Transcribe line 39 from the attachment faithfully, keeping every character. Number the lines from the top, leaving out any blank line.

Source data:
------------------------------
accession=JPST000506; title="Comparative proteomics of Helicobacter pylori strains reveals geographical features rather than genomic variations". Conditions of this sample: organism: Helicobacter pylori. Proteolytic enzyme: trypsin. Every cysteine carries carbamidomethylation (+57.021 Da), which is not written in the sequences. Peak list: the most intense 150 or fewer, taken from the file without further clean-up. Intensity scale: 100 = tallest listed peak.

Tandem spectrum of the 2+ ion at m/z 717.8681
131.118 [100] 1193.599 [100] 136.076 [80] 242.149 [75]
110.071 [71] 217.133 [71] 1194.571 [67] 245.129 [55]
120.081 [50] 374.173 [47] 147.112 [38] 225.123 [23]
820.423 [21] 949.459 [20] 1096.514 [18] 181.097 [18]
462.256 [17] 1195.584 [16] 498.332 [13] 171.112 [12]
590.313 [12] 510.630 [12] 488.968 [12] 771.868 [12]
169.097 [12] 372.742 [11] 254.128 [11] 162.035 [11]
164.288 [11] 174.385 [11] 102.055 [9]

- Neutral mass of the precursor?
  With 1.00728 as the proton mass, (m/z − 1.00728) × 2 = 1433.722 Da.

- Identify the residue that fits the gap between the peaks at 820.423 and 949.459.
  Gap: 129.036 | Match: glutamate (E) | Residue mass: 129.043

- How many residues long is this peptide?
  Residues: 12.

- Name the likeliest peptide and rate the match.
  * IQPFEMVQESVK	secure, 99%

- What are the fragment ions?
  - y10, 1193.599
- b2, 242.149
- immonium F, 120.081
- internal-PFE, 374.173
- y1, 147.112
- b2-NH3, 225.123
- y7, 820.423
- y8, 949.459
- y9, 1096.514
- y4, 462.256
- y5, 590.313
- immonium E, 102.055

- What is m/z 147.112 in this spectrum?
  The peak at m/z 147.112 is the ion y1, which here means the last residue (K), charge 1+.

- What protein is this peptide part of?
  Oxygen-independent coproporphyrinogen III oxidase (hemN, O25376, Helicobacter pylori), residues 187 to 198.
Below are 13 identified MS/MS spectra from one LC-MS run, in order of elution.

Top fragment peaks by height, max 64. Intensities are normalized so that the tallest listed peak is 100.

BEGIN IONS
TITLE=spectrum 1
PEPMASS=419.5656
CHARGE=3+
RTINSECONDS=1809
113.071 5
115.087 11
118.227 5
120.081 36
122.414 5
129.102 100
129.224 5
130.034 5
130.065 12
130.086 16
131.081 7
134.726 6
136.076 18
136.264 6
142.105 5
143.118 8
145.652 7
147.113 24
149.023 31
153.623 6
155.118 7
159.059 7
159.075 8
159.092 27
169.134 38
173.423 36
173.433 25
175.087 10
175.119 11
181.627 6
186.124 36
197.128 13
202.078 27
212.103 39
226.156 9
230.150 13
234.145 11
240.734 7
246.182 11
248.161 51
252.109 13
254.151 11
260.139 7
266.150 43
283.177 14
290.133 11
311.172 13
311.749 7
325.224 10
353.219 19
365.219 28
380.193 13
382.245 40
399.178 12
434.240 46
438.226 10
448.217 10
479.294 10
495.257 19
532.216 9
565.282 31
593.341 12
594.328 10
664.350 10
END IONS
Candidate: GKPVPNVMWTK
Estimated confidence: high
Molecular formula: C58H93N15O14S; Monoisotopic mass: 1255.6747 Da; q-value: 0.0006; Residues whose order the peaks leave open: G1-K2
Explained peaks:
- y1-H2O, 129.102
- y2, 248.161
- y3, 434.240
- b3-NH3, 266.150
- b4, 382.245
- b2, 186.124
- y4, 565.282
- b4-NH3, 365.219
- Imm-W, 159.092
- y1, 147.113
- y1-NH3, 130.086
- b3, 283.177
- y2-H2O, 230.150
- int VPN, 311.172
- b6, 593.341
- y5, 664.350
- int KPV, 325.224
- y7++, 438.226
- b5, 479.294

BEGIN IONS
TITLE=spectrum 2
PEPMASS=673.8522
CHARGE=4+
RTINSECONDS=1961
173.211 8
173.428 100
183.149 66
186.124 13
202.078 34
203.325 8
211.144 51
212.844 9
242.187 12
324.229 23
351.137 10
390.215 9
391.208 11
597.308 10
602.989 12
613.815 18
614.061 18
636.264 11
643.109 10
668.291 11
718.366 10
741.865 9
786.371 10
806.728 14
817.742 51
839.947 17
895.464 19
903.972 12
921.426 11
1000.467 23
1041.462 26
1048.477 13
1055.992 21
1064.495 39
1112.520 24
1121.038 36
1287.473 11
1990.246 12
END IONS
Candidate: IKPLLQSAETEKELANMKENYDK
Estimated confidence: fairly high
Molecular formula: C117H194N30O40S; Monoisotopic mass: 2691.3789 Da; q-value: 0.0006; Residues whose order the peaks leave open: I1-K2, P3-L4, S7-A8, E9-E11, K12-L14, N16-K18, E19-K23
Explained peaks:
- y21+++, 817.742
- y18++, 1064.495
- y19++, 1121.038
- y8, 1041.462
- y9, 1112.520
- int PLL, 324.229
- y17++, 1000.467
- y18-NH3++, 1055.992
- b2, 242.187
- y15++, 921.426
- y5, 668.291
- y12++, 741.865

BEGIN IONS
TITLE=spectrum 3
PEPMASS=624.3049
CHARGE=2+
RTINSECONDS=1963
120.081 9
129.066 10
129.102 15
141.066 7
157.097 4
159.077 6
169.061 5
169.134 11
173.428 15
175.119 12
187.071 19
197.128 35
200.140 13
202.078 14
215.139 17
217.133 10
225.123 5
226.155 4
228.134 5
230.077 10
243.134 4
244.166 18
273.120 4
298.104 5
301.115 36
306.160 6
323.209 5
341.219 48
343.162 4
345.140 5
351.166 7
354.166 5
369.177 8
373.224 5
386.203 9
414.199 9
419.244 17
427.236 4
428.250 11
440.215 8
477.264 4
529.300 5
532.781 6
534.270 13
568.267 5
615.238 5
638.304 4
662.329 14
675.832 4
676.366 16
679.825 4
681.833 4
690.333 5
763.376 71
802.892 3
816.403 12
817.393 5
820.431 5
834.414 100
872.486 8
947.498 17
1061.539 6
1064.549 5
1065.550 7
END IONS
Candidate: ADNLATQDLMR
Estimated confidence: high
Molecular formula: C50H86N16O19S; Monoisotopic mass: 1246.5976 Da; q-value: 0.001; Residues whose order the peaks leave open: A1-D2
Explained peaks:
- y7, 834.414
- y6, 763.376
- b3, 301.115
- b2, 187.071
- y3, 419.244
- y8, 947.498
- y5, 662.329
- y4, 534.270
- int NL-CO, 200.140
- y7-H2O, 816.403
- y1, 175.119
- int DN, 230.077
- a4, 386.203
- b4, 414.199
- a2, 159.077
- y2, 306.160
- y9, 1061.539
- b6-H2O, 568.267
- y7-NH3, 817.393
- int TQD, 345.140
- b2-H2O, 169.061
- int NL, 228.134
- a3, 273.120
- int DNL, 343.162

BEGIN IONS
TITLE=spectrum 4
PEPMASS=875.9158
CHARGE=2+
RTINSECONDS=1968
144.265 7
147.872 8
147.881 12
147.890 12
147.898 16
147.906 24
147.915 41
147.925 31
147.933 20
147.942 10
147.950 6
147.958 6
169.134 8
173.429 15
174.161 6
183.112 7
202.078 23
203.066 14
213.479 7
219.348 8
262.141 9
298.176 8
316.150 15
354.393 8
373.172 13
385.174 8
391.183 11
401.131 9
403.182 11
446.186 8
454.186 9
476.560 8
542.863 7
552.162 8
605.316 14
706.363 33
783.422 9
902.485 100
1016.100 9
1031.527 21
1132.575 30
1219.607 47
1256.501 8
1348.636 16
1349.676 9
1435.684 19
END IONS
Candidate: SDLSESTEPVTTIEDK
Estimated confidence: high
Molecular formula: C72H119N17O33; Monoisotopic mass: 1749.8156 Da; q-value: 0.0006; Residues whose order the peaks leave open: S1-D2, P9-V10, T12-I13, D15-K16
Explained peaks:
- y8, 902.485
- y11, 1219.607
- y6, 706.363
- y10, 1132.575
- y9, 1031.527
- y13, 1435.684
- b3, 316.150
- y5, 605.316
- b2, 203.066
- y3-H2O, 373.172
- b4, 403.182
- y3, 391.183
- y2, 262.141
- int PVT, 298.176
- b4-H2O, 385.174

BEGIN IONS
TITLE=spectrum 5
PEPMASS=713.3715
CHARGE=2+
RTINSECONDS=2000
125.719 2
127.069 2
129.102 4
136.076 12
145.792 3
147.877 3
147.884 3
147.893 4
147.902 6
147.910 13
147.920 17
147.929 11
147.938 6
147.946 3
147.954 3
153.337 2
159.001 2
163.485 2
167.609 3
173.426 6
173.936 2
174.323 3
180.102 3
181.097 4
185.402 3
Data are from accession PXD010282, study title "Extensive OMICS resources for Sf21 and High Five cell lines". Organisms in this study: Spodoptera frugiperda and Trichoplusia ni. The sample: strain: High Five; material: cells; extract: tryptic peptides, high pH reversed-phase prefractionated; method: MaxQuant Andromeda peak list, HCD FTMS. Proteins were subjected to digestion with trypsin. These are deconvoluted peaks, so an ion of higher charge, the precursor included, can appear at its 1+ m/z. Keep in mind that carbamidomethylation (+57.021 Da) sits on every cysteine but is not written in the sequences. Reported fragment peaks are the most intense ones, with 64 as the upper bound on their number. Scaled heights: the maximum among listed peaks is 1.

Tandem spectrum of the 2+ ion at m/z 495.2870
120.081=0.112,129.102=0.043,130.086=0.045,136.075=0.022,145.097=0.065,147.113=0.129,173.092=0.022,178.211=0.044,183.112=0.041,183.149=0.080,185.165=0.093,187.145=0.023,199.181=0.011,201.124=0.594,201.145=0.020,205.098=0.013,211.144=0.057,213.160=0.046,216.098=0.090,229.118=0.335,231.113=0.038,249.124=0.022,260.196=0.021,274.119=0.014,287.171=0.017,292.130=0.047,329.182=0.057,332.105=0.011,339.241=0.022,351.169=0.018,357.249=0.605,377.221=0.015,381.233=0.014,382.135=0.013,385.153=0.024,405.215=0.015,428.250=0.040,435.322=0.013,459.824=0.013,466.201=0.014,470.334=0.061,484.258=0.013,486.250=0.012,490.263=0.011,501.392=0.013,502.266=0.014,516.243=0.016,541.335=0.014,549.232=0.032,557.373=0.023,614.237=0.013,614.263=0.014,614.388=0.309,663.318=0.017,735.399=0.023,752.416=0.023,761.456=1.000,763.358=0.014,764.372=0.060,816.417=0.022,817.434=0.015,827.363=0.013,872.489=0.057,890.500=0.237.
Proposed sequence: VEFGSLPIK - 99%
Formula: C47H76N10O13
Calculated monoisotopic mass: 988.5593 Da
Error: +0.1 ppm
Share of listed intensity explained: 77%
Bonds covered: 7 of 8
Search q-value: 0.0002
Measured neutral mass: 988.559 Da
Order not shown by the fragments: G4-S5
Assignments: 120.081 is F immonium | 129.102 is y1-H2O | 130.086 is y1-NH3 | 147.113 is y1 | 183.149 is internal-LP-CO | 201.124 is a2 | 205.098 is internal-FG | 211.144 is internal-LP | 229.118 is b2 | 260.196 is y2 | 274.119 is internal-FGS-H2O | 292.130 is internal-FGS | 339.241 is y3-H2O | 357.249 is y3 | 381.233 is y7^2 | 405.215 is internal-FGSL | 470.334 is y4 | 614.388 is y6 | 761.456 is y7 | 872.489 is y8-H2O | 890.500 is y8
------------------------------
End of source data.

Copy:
TITLE=spectrum 1